(Ministerial luncheon – WHO conference, Tel Aviv).
(תמונה: חתימת הסכם בריאות עם קפריסין – שר הבריאות הקפריסאי מיכאליס חג׳יפנטלאס – ת״א)
The modern world – and specifically the ever-evolving, ever-improving health sector – has presented us with some wonderful opportunities:
Increasing life expectancy and longevity, and facilitating the survival and quality of life of patients who are diagnosed with conditions which were once considered fatal.
However, this progress comes at a cost.
Disease diagnosis and treatment have become much more specific and fragmented.
Diseases have become chronic and require longer duration of care.
Precision medicine, the next frontier of medical innovation, calls for patient-specific disease diagnosis and treatment, leading to more complex and more expensive health technology development efforts.
This has increased the financial burden on countries, such as Israel, which aspire to have equitable and social health care systems.
National reimbursement decisions in Israel are made via the health basket mechanism.
This mechanism includes a public committee that deliberates and decides each year which drugs, medical devices and procedures will be nationally funded for the benefit of each resident in Israel.
Hundreds of technologies are submitted to the committee each year.
However, due to the limited budget, only a fraction are added to the national list of health services at the end of the yearly deliberations.
We need to ensure patients' continuous access to effective novel medical technologies, while also securing the innovation and sustainability of our healthcare ecosystem.
We must take part in initiatives such as the OMI and the joint stakeholder platform, as suggested by the WHO Regional Committee for Europe.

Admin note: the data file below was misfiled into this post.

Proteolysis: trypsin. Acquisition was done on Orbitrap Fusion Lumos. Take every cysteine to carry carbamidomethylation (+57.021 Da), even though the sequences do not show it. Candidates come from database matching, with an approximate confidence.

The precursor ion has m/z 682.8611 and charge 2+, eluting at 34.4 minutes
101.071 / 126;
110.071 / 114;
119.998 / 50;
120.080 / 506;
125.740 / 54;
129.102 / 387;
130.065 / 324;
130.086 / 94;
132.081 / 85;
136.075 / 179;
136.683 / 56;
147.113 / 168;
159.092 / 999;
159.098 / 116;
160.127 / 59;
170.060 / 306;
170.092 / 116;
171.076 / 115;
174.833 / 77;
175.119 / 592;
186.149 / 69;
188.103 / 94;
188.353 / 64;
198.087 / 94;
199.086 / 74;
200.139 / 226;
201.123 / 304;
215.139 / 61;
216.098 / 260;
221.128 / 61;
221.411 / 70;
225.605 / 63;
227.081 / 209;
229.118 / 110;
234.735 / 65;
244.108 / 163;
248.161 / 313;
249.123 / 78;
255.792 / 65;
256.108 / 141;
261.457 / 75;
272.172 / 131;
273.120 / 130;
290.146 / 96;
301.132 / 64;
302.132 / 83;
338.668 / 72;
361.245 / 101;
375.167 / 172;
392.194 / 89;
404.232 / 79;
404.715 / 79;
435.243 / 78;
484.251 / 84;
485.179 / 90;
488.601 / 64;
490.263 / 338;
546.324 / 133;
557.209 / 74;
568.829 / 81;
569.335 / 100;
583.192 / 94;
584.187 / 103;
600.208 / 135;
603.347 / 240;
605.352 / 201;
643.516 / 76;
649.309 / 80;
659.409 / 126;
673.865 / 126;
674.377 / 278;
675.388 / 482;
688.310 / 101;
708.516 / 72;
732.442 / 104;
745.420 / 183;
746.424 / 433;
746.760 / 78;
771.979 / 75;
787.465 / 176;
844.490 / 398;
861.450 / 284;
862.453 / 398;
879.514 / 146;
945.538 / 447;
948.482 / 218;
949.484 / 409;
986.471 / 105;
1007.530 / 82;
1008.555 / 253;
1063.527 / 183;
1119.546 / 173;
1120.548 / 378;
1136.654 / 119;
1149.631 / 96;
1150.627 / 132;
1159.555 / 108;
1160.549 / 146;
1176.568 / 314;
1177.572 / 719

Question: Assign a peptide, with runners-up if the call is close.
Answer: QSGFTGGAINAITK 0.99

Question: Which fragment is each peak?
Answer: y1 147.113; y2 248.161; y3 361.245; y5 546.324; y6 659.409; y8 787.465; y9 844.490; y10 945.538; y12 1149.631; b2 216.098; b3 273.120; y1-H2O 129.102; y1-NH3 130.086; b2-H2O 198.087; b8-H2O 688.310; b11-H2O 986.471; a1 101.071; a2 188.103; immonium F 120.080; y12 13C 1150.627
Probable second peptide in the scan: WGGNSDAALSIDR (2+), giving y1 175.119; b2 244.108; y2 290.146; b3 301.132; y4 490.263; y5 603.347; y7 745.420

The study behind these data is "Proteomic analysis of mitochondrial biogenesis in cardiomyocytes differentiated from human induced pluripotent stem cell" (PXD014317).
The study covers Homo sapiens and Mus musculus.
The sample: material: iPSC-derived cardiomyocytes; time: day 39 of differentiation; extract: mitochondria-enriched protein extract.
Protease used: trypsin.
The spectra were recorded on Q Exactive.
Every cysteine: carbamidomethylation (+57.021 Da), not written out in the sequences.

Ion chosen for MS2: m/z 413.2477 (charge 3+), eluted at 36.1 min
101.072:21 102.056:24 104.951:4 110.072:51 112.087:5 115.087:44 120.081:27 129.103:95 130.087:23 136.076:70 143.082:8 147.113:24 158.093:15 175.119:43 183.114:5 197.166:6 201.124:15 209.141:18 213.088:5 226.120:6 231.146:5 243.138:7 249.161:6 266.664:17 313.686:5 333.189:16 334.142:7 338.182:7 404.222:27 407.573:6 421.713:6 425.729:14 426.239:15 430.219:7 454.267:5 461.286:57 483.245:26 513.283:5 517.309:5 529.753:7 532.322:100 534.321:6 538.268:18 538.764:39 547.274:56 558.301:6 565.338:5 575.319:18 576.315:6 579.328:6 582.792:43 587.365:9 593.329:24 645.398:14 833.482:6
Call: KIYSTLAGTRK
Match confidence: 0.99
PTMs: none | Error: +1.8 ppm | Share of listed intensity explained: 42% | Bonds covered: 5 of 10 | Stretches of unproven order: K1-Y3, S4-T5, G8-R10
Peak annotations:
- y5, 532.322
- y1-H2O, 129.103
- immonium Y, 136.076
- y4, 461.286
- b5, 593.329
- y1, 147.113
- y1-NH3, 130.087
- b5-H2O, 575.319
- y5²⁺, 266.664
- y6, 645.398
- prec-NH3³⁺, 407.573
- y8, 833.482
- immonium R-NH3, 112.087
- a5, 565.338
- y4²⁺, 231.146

The OMI calls for an open and comprehensive dialogue between all stakeholders of the ecosystem: patients, health systems, governments and industry. In a committed effort to balance the need for affordable, safe and effective medicines with the need to promote a thriving and innovative pharmaceutical industry.
Such international efforts are key in order to increase knowledge sharing between governments, health agencies, and other sectors, harmonize guidelines, and streamline regulation.
They are also crucial in initiating joint research and development funding opportunities, sharing pricing methodologies, and exchanging tools and best practices to ease market access efforts.
This will also help enhance patient engagement in the development process of medical technologies.
Israel has vast experience through the national health basket in different innovative models of reimbursement, such as risk sharing and patient involvement.
We are always eager to share this knowledge and incorporate other international best practices, in order to increase the efficiency of our national health funding systems.
Our vision of the health tech ecosystem includes a strong integration between innovation and R&D funding mechanisms, regulation, and reimbursement.
This can lead to more sustainable decision making and higher accessibility of the most efficient technologies for the benefit of the Israeli and the global population.